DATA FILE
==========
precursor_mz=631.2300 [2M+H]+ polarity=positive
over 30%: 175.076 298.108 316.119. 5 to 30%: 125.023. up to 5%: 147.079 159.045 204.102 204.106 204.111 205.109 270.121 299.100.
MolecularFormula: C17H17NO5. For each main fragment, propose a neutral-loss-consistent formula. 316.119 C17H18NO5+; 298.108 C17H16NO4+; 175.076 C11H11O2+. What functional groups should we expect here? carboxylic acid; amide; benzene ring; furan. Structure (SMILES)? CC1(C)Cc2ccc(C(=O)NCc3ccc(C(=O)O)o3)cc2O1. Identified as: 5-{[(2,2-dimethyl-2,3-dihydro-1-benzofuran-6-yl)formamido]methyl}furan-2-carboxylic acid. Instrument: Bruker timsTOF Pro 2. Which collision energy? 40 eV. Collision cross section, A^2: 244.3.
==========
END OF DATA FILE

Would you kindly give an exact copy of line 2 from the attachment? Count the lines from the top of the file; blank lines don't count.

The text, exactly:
over 30%: 175.076 298.108 316.119. 5 to 30%: 125.023. up to 5%: 147.079 159.045 204.102 204.106 204.111 205.109 270.121 299.100.